Combined Joint Task Force – Horn of Africa (CJTF-HOA), continuously works alongside coalition partners to help accomplish its mission. These strategic partnership aid in protecting U.S. forces and interests in the region as well as provide support to other countries within the Horn of Africa.
The U.S. Department of Defense and the U.K. Ministry of Defence have formed a partnership in the Horn of Africa and embedded members of the British Army to work alongside American Service members at CJTF-HOA. These Brits put the “combined” in Combined Joint Task Force and provide the U.S. Military with a fresh perspective, new ideas and unique experiences to their different sections within the headquarters.
British Army Col. Hugh Baker
British Army Col. Hugh Baker Director CJ5 Strategy and Plans, CJTF-HOA, has spent 25 of his almost 30-year military career working with Americans in some capacity. As Director CJ5, he and his team are responsible for planning, strategic engagement, and assessments for CJTF-HOA. CJ5 looks at the longer-term path of plans, strategic and operational thinking as well as setting the Task Force along the direction of travel the commanding general wants.
Baker is one of three British Army personnel embedded with CJTF-HOA. The trio provides different insights, experiences and ways of conducting the mission and it’s that perspective that can benefit the U.S. military personnel working alongside them.
“I think the fact that there’s one of us in J5 Plans and one of us in J3 Operations provides balance across a number of areas rather than concentrating only in one branch. Being U.K. embedded in a U.S. headquarters provides a very useful shared education process for all of us staff here,” Baker said. “To work collaboratively with partners and being distributed across key areas enhances overall staff capability as well as broadening everyone’s situational awareness.”
Past experiences working in plans and programs as well as in the joint environment with the U.S. military made Baker an obvious choice for the position.
“I’ve previously been a planning officer for J5 Plans and J35 Future Operations, I have a lot of operational experience working with U.S. conventional and unconventional forces, and I have worked in U.S. headquarters in Afghanistan and Iraq,” Baker said. “I’ve previously worked in Africa from 2015 to 2017, again working closely with U.S. partners.”
Although Baker has found himself in a similar position working with the Americans, this is his first experience working effectively as, “an American officer who happens to wear a British uniform and speaks with an English accent.”
“A lot is familiar having luckily had previous experience working with the U.S. so I am broadly used to U.S. processes and procedures,” Baker said. “It’s a busy operationally focused headquarters with a strong relationship with the camp run by the U.S. Navy.”
Baker has only recently begun his year-long tour at CJTF-HOA but he already has goals for himself and his team.
“I think we have an opportunity to develop Joint planning structures that we can establish as business as usual,” Baker said. “Establishing a deep planning process looking out to a 6-18-month planning horizon is one of my key objectives. I’m delighted to be here and this is another great opportunity to work with U.S. colleagues.”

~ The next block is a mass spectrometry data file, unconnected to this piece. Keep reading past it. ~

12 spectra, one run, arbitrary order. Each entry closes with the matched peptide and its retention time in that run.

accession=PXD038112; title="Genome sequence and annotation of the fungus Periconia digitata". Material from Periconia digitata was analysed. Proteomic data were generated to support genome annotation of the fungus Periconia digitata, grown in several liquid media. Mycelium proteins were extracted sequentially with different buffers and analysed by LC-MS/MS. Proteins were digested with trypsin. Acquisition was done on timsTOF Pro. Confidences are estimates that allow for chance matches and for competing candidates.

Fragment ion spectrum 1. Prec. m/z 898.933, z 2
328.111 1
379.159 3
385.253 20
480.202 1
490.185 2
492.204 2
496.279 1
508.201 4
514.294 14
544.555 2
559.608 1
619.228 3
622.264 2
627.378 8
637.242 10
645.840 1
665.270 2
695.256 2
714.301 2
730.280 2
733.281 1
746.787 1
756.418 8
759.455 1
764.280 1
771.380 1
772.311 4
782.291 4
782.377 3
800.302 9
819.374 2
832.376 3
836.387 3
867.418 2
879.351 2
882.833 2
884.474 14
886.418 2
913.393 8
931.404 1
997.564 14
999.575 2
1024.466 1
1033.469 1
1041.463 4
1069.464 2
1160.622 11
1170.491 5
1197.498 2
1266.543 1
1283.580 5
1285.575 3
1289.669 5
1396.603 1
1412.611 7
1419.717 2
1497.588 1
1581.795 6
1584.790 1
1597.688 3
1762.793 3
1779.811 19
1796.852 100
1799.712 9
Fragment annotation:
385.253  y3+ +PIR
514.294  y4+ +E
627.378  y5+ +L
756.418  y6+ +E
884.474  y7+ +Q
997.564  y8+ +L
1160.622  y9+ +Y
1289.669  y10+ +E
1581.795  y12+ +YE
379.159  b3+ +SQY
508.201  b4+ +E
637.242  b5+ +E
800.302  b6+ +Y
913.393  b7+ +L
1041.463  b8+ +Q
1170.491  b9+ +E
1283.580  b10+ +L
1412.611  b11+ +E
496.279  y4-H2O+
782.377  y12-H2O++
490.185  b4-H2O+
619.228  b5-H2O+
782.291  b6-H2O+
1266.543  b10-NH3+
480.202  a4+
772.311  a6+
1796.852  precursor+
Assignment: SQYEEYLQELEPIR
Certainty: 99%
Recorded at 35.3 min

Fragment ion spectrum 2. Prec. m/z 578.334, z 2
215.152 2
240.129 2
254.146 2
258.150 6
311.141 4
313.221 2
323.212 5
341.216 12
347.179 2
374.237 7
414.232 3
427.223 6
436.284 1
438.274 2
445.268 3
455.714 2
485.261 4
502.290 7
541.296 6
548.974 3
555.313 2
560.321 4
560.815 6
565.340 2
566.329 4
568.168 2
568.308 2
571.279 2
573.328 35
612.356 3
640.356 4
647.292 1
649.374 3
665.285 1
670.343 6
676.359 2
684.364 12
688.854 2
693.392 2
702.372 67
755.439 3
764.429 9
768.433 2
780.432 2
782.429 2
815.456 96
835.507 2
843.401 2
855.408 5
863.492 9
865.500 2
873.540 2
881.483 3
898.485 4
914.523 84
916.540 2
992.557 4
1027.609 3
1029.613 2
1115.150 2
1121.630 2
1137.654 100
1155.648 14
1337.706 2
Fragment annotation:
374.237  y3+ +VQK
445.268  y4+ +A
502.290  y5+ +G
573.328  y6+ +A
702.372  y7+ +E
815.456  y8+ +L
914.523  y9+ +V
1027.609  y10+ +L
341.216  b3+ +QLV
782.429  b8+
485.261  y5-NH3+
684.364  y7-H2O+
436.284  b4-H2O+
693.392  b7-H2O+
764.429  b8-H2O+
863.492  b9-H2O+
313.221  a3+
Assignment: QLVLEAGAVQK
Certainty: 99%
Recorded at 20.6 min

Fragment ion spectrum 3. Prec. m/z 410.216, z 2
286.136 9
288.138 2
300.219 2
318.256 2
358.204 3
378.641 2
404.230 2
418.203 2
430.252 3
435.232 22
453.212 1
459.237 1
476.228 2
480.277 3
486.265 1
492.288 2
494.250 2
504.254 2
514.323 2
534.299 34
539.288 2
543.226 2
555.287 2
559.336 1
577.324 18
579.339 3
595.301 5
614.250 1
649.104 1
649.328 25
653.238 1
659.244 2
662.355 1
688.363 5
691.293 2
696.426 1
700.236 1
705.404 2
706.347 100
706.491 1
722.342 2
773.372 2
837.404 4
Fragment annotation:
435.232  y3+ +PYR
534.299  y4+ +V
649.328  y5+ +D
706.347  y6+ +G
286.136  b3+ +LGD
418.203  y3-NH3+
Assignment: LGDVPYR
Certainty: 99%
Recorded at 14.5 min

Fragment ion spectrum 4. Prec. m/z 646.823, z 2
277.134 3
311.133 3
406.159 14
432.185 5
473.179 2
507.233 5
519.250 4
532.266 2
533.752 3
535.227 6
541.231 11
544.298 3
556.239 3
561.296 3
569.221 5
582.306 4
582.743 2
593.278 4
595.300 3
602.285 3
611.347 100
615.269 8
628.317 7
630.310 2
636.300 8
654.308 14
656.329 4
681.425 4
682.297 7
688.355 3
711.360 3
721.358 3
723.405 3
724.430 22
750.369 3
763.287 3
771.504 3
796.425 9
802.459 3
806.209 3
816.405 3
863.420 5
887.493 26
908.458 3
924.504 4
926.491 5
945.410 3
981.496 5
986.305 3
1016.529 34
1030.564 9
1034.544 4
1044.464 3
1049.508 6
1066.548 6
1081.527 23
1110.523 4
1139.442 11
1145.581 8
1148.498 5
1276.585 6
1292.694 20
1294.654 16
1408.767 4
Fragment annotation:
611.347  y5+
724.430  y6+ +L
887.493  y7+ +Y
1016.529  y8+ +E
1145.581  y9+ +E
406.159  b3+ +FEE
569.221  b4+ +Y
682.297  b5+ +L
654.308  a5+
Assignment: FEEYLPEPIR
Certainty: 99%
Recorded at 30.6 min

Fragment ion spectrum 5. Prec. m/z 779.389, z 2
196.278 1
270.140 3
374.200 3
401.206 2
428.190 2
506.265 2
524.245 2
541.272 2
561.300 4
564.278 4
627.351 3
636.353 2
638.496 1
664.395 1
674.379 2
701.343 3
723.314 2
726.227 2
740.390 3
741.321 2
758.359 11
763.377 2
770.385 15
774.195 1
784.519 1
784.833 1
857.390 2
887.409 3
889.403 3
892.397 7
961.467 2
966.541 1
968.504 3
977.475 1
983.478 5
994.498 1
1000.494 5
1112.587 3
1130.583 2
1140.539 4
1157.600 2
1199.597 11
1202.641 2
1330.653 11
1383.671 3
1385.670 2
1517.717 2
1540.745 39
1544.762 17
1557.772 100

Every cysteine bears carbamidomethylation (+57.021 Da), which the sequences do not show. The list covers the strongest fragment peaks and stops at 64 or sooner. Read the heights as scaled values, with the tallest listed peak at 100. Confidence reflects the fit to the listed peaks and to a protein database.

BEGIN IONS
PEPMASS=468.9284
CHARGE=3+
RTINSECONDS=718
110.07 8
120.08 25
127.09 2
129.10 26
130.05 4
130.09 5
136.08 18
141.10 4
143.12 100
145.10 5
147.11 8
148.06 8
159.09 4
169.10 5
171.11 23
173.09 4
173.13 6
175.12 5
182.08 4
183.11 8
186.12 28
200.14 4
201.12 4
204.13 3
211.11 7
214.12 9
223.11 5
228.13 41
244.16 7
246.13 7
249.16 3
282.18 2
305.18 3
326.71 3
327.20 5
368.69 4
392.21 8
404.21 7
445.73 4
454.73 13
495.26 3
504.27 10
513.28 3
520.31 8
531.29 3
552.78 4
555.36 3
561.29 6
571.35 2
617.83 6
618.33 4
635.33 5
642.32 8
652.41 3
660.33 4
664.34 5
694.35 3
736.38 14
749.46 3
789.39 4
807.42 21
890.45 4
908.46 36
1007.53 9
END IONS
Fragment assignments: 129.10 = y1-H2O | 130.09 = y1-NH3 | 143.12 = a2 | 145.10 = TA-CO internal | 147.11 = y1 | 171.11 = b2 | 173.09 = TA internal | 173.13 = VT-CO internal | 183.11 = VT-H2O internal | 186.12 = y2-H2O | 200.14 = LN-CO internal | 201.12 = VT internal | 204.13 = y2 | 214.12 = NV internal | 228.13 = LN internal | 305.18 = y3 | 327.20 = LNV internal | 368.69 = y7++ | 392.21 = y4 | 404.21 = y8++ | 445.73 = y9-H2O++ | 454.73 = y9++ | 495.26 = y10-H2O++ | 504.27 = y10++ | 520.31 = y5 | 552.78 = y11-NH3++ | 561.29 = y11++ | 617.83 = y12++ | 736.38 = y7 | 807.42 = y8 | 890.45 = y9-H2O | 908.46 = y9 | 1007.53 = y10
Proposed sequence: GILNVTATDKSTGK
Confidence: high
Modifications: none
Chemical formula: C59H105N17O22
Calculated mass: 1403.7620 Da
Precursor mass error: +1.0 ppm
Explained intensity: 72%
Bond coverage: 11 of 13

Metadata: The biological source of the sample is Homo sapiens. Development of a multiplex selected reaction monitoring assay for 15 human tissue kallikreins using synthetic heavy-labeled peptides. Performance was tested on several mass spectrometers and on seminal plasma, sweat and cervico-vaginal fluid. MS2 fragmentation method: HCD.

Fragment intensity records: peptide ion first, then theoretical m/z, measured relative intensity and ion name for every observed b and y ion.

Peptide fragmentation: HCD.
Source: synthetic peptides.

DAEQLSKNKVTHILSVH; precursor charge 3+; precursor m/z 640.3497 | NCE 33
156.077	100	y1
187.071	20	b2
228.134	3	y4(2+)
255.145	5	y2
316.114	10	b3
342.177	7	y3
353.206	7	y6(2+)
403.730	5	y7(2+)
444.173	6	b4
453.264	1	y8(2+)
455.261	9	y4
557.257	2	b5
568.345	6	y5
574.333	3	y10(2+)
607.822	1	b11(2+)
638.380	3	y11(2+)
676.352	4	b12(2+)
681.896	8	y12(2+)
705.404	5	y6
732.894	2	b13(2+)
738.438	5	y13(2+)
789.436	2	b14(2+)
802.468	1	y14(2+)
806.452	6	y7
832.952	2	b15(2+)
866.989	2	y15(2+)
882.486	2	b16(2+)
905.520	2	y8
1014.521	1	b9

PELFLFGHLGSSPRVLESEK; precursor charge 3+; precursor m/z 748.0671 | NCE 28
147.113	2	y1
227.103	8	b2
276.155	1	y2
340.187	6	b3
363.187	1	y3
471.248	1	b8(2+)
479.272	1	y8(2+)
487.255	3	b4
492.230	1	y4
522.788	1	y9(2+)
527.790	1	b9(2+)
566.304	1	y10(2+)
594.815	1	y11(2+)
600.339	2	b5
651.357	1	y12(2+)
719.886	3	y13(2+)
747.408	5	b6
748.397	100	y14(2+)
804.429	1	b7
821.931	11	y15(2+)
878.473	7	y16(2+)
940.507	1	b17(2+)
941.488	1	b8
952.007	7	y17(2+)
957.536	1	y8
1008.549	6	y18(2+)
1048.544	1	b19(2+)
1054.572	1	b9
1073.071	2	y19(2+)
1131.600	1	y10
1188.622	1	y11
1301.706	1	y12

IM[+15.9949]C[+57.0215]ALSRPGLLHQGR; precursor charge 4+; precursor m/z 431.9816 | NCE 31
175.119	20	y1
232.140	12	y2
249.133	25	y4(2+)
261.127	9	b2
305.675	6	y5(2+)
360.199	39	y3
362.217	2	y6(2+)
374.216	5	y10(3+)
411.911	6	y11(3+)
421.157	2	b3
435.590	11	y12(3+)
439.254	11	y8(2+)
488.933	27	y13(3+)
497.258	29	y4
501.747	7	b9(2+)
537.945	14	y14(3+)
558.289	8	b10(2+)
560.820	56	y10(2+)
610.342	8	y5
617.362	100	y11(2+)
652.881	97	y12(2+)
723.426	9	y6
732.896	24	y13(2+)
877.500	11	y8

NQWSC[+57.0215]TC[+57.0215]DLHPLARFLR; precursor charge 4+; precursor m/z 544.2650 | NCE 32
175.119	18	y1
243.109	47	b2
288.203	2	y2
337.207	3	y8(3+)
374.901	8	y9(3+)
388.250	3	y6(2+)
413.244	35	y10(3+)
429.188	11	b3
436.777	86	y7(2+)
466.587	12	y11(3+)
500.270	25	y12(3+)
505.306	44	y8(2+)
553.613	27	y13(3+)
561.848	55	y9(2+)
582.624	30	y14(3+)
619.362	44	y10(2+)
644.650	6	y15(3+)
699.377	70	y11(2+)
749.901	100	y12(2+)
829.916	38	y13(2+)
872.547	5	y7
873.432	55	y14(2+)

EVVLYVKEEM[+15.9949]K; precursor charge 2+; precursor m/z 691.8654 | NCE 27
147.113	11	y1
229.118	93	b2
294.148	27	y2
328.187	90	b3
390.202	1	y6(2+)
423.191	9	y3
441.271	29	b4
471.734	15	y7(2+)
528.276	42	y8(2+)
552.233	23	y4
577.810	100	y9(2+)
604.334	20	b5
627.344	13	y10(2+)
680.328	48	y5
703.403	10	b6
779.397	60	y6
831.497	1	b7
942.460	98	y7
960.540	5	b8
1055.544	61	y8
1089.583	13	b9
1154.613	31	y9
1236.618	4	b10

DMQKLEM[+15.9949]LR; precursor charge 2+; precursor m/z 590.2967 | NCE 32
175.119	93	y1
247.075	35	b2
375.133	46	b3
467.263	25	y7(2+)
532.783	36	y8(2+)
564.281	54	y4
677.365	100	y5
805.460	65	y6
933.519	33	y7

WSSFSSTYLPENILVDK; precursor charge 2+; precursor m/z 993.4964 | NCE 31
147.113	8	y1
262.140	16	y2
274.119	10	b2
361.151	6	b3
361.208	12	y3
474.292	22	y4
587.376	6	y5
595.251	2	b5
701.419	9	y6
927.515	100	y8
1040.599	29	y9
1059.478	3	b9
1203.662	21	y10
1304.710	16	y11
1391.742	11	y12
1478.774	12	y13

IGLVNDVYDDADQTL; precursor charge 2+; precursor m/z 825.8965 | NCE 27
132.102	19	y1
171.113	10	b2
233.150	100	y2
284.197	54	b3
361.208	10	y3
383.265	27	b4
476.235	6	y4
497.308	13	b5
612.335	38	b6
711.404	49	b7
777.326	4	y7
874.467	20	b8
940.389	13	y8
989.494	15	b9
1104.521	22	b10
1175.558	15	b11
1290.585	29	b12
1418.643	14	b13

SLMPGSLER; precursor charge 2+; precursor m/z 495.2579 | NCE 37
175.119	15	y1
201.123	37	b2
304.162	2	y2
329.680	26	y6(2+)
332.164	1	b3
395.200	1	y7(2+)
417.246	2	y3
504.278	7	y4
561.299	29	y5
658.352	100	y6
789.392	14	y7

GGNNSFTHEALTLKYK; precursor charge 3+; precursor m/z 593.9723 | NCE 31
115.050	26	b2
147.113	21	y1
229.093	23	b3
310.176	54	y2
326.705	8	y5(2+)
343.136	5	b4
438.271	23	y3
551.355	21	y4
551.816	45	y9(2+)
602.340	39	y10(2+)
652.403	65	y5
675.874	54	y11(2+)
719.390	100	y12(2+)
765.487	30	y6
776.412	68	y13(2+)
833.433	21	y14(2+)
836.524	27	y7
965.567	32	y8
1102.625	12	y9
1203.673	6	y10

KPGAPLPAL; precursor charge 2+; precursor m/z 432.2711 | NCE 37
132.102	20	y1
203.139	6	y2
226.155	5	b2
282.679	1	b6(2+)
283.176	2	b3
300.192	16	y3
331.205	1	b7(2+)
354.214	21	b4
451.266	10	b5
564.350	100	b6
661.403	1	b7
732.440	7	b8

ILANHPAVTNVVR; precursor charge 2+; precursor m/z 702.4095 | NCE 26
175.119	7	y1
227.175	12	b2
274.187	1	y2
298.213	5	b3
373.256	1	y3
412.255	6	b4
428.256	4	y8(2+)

Lt. Col. Craig Cudlipp British Army Lt. Col. Craig Cudlipp, Director CJ35 Future Operations (FUOPs) and Crisis Branch CJTF-HOA, is responsible for global force management, FUOPs plans and conducting New Normal U.S. Embassy site surveys as the CJTF-HOA crisis response lead. Cudlipp will travel in advance of, or with, the East Africa Response Force (EARF) if an embassy requests crisis security augmentation or military assisted departure.
“Crisis response is a no-fail mission and is taken very seriously not only by U.S. Africa Command but CJTF-HOA,” Cudlipp said. “It’s a privilege, especially leading it in terms of Department of State and Department of Defense allowing a Brit to lead the mission.”
Cudlipp has worked with the American military on previous deployments to Afghanistan and Iraq and in another J35 department.
“I’ve worked with the Americans before but now I’m in a completely different role and a different direction of travel in terms of mission status,” Cudlipp said. “I’ve never been read in to the level I am now, especially certain mission aspects and responsible for that information as well. It’s quite cool actually. It’s not every day you stop and think ‘there’s probably a point in my career that I will either do this again more frequently or I might never do it again.”
COVID-19 has made parts of his job challenging; Cudlipp has expanded the mission parameters in terms of conducting surveys remotely via Microsoft Teams and secure video teleconference.
“When I arrived, COVID hit and all the flights and flight paths were closing down and the Brit I was replacing was trying to get out,” Cudlipp said. “I had 24-hours to learn the job from him. I was told all I was going to do is spend my time travelling around, writing reports and assessing situations. Since I’ve been here, I’ve been away twice due to COVID, all the surveys we need to conduct for countries and the embassies have been put on hold but are coming online as we speak.”
Despite the setbacks, Cudlipp has been impressed with the American military’s hospitality and patriotism.
“I’m astonished by how many people want to extend here, willing to extend here because it’s their duty and are very proud to extend, that’s quite awe inspiring,” Cudlipp said. “You’re proud to serve, it’s very evident and it’s not just a statement you throw out.”